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Media Watch | Reformist Cleric Ahmad Ghabel in Coma, Reported Brain Dead


17 Oct 2012 03:39Comments

Press Roundup provides a selected summary of news from the Farsi and Arabic press and excerpts where the source is in English. Tehran Bureau has not verified these stories and does not vouch for their accuracy. Any views expressed are the authors' own. Please refer to the Media Guide to help put the stories in perspective. You can follow breaking news stories on our Twitter feed.

AhmadGhabelHome.jpg[ in focus ] According to Saham News and Emrooz, the family of Ahmad Ghabel has confirmed that the reformist cleric has been declared legally brain dead following a severe heart attack that put him in a coma. Ghabel, 58, was previously diagnosed with a brain tumor while in prison on anti-state charges.

First arrested in 2001 when he was the leader of the Islamic Iran Participation Front (IIPF) -- once the country's largest reformist political group, now banned -- Ghabel has been repeatedly accused by the Iranian regime of defaming Supreme Leader Ali Khameini in public remarks. He was rearrested and briefly detained in 2007 on "security charges" and barred in 2009 from traveling abroad.

He was arrested yet again in December 2009 on his way to the funeral of his mentor, Grand Ayatollah Hossein Ali Montazeri (the two clerics are pictured together below). Released on bail from Vakilabad Prison the following June, he was arrested once more in December 2010. The immediate cause of this final arrest were public statements he made concerning the Islamic Republic's prolific executions of drug offenders. Like Montazeri, Ghabel was a long-time advocate of prison reform in Iran and supported the work of human rights groups such as the Committee for the Defense of Prisoners' Rights.

Ghabel's six months at Vakilabad Prison in 2009-10 allowed him to document and release a report on 50 men who had been executed with no prior warning for drug convictions. His testimony was part of the basis for a report published by the Green Voice of Freedom in 2010 on the Islamic Republic's secret mass executions (his name appears differently due to the GVF website's Farsi-to-English transliteration style):

"The statistics I kept with myself during those three months was more than fifty people [were executed]," Qabel told the Campaign. "When I say more than fifty, it is because I do not wish to misstate the number by even one person. If I take note of what other prisoners reported as well, adding them, perhaps the numbers would be more than this."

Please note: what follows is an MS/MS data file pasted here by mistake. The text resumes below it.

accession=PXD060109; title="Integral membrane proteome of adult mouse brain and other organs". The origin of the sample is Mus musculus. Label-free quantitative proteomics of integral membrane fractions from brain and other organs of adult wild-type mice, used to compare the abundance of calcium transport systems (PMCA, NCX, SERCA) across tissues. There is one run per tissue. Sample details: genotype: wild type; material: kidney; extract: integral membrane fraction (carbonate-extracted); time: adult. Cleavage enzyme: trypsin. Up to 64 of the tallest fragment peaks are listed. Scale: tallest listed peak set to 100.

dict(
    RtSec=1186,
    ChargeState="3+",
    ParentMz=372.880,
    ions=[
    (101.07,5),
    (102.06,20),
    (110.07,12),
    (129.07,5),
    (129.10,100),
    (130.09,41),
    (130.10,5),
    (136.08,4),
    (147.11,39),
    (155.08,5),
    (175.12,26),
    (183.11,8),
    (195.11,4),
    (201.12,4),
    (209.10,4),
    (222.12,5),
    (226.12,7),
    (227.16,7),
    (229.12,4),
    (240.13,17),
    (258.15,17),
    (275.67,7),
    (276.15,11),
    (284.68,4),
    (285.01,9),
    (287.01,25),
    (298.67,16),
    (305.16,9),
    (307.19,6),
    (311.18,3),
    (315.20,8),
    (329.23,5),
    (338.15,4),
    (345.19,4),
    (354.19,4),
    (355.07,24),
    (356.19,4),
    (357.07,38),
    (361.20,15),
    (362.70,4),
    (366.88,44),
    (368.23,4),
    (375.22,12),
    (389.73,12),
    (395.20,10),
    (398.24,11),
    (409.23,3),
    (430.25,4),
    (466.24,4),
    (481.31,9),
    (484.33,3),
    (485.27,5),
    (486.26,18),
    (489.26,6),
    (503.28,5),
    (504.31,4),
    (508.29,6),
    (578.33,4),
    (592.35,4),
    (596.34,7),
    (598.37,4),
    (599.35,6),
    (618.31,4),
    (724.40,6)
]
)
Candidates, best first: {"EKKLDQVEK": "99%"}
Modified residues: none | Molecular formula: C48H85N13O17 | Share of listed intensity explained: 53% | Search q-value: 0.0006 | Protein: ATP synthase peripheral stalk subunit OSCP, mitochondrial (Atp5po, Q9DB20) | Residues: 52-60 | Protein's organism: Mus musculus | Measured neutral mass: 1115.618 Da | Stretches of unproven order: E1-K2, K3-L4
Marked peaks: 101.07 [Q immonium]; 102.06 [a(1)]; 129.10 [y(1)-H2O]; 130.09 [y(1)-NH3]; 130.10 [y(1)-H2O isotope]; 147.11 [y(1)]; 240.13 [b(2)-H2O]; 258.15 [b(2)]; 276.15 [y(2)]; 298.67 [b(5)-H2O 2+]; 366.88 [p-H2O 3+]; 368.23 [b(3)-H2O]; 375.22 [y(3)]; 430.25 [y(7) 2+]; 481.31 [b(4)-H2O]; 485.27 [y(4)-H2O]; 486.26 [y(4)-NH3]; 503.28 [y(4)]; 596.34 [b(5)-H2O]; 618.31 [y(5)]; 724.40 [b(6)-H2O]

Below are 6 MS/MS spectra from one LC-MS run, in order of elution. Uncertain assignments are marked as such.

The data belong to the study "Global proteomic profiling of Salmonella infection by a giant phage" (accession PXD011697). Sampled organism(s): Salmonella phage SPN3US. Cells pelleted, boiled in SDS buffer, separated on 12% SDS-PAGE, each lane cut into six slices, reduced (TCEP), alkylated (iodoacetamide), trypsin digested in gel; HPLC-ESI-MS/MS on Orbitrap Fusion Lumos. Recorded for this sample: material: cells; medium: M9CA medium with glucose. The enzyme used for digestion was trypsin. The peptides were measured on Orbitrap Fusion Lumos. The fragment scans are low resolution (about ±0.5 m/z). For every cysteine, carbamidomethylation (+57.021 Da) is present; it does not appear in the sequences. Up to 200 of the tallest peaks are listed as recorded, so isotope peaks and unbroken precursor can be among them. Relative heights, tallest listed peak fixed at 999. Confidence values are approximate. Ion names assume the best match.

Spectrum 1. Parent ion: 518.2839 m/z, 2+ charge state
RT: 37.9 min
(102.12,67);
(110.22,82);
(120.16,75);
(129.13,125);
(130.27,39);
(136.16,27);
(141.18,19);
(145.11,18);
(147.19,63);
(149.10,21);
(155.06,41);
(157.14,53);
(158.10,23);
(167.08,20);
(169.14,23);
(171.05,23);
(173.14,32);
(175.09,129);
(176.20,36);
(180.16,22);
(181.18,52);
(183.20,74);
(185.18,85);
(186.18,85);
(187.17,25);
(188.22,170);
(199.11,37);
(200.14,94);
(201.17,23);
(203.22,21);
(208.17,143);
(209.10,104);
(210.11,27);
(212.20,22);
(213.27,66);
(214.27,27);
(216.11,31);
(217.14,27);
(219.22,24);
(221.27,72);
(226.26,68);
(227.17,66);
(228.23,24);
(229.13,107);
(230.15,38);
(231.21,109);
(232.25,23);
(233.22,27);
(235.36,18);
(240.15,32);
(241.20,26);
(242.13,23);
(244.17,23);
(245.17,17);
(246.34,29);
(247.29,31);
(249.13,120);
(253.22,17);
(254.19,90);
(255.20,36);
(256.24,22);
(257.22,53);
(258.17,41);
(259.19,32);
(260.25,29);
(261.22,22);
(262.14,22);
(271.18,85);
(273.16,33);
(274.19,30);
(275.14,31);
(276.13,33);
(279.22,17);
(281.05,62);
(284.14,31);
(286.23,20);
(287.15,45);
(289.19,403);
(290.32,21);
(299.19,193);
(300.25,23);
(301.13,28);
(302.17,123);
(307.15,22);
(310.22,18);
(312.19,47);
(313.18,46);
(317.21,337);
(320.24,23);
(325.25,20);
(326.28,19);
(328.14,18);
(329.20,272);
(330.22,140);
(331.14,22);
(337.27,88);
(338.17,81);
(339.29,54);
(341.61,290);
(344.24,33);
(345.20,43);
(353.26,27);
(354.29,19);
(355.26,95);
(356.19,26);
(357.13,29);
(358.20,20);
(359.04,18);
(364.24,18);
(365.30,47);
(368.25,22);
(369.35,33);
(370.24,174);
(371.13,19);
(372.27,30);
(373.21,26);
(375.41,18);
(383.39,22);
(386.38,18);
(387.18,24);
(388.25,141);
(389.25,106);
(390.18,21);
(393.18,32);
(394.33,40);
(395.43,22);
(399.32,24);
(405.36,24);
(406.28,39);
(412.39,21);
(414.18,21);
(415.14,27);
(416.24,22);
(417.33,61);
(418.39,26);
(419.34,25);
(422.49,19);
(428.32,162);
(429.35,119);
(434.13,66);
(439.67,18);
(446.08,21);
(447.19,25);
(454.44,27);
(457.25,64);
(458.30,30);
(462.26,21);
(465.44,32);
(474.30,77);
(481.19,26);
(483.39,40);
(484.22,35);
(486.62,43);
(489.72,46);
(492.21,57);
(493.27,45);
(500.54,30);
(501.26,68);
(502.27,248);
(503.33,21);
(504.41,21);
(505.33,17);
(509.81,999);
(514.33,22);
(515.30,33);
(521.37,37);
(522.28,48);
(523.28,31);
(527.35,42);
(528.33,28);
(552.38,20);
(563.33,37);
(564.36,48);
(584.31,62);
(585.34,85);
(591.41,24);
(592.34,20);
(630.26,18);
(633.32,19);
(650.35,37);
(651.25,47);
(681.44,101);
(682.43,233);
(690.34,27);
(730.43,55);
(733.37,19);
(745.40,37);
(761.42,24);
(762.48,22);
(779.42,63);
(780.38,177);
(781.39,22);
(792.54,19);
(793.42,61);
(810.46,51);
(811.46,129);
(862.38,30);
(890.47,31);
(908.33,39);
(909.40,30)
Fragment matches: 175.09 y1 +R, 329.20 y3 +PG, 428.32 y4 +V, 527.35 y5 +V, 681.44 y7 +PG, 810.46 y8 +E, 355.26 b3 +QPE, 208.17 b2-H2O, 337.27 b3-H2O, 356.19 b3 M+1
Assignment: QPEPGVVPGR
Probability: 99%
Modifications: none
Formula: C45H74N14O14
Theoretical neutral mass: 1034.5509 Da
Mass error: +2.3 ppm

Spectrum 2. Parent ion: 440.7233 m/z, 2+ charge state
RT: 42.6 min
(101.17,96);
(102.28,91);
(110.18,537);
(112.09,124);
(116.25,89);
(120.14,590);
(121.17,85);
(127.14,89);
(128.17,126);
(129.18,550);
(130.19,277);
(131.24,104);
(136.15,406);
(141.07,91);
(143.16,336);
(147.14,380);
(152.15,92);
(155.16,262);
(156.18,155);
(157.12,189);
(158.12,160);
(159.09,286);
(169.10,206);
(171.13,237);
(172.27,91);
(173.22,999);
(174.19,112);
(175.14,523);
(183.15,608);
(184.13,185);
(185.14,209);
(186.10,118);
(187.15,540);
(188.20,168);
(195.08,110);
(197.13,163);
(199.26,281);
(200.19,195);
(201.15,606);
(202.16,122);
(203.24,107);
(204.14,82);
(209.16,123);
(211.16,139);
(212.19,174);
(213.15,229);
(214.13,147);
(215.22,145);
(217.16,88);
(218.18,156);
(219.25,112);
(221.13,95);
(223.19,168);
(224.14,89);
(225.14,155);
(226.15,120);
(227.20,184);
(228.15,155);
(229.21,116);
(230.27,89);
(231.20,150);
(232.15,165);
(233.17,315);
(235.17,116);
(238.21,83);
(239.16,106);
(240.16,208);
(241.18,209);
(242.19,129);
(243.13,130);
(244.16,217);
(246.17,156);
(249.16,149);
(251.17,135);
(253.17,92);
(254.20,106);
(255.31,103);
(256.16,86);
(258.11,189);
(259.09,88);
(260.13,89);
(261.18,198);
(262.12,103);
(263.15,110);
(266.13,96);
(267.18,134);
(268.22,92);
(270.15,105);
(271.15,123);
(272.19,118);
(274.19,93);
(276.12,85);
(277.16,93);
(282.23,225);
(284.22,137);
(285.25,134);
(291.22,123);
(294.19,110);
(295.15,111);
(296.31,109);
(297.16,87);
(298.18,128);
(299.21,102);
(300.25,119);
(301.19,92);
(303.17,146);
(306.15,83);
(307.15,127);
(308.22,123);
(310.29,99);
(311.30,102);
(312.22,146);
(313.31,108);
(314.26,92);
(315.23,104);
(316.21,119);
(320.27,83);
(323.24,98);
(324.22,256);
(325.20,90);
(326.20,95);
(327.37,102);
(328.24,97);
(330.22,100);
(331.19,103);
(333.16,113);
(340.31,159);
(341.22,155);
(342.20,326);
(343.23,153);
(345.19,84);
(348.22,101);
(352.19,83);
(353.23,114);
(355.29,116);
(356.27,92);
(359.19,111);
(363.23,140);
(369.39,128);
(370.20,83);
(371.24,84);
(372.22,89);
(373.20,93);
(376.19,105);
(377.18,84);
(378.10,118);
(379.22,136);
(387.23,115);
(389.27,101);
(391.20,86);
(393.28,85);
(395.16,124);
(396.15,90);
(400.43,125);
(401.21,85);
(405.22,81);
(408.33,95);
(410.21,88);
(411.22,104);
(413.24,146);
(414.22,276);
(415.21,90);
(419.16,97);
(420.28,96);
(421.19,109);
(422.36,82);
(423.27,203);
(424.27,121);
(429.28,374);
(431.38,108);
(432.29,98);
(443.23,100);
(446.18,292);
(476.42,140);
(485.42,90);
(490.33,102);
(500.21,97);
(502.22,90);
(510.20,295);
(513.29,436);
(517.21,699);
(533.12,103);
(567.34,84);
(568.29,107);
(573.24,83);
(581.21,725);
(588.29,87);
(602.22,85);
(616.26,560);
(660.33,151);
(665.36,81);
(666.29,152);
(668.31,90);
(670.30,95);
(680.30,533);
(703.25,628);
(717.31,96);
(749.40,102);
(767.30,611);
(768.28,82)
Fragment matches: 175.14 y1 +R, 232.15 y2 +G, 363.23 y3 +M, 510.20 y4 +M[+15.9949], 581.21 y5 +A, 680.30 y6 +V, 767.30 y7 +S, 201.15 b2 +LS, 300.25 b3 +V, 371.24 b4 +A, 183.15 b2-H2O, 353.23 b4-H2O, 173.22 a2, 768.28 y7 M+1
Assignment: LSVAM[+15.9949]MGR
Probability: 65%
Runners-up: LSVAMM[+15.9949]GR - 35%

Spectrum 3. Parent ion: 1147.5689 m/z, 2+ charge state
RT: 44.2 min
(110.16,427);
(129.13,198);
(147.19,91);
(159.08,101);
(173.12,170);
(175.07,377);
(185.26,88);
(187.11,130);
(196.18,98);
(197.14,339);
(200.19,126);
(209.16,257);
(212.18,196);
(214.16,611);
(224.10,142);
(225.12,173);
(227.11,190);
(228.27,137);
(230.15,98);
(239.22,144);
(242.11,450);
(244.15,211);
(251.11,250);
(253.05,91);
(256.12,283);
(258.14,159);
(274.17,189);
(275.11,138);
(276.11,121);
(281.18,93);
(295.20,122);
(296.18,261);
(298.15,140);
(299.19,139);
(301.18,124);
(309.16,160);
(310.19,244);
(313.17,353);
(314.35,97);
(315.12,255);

"It seems to me that in order to avoid a huge international uproar about the issue, [Vakilabad prison officials] do this in silence and don't make any announcements about the executions," Qabel added.

His revelations deeply embarrassed the regime and led to his reincarceration last December on charges of distributing anti-regime "propaganda." Ghabel's wife, Marzieh Pasdar, notes that he was already in trouble for daring to give a public talk about his time at Vakilabad shortly after his release. He was tried in a Revolutionary Court and, according to the Associated Press, "was also given additional sentences of three years' exile, a ban on interviews and lectures during that time, and a fine for possessing a satellite receiver. His laptop was also confiscated." Ghabel's family has told human rights observers that all of his trials in the past half decade were closed to the public and that he was not afforded legal counsel.

When the Vakilabad executions were made public by Ghabel and other former prisoners in 2010, the Times of London reported that "the Supreme Court in Iran has begun approving mass secret executions in the city of Mashhad in an effort to wipe out a chronic drug problem," without giving notice to the families of the condemned. Ahmed Shaheed, the U.N. special rapporteur on human rights in Iran, confirmed Ghabel and his colleagues' account last October. Right now, the fate of several death row inmates at Tehran's Evin Prison is being investigated by Amnesty International. Their planned executions were first postponed following another scathing report from Shaheed, and then apparently not carried out on their newly scheduled date of Saturday.

Copyright © 2012 Tehran Bureau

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